A Visual Comparison of 55 Bird Species by Size

Birds play a central role in the functioning of the world’s ecosystems and biodiversity, in a way that directly impacts human health, economy and food production – as well as millions of other species. But how many species of birds are there, actually? about 18,000, according to the American Museum of Natural History. This infographic from the AlansFactoryOutlet team visualizes 50 of the more widely known ones and compares them by size.

What is the largest bird on earth?

The largest bird on earth is the common ostrich (Struthio camelus). They grow to be seven feet tall on average, but males can grow up to a staggering 9.2 feet tall! And their weight can range from 200 to 280 pounds! Ostrich eggs are the world’s largest, averaging around 6 inches (150 mm) in length by 5 inches (125 mm) in diameter with a weight of 3 pounds (1.35 kg).

Common ostrich male and females in Etosha National Park, Namibia. Photo: Yathin S Krishnappa

What is the largest bird of prey?

The the largest bird of prey in terms of body length is the California condor (Gymnogyps californianus). It can grow up to around 55 inches or 140 cm, narrowly beating out the Andean condor. However, the Andean condor’s 10-foot wingspan somewhat exceeds that of the California condor. The California condor’s egg is around 4.5 inches long and almost 3 inches wide, weighing around 11 ounces. California condors became extinct in the wild in 1987, but thanks to conservation efforts today more than 300 California condors are living in the wild.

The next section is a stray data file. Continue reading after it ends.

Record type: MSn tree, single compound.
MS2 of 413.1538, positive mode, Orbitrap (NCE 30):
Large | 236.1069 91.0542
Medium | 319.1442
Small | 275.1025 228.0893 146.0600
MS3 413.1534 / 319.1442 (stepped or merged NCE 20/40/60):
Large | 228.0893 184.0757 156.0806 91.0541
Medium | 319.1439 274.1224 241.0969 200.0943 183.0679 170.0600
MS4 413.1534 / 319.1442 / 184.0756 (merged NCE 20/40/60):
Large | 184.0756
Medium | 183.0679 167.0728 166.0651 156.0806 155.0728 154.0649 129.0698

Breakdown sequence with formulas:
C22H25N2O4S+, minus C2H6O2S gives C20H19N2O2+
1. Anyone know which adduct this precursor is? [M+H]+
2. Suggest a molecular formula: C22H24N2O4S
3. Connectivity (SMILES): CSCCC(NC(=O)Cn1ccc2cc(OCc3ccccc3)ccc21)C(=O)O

A Californian Condor in flight, photographed in Zion National Park, Utah. Photo: PhilArmitage

What is the smallest bird on earth?

The smallest bird on Earth is the bee hummingbird (Mellisuga helenae), measuring a mere 2 inches and weighing less than a dime. Actually, it is often mistaken for a bee. Bee hummingbirds are only found in Cuba, hovering among heavy vines and bromeliads. While airborne, they flap their wings 80 times a second, which can rise up to 200 beats per second during a courtship flight.

Bee hummingbird female photographed in Cuba. Photo: Charles J. Sharp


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